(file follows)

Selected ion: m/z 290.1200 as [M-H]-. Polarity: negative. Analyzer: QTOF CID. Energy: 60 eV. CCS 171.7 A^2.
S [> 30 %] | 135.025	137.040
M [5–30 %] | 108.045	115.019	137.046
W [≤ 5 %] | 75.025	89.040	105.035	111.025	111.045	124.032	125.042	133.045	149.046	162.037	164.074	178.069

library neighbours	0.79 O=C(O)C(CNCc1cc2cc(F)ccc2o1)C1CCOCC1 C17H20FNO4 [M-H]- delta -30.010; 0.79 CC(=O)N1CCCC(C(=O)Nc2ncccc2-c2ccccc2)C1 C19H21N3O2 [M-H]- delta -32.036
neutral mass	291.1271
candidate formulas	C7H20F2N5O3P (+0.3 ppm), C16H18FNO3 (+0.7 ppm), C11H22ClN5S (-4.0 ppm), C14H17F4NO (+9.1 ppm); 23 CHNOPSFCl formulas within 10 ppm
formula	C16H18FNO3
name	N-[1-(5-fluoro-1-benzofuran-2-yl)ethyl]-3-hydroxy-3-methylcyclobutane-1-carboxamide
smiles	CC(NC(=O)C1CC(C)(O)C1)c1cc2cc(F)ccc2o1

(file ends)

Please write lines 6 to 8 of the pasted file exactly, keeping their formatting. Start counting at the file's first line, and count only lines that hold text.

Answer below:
neutral mass	291.1271
candidate formulas	C7H20F2N5O3P (+0.3 ppm), C16H18FNO3 (+0.7 ppm), C11H22ClN5S (-4.0 ppm), C14H17F4NO (+9.1 ppm); 23 CHNOPSFCl formulas within 10 ppm
formula	C16H18FNO3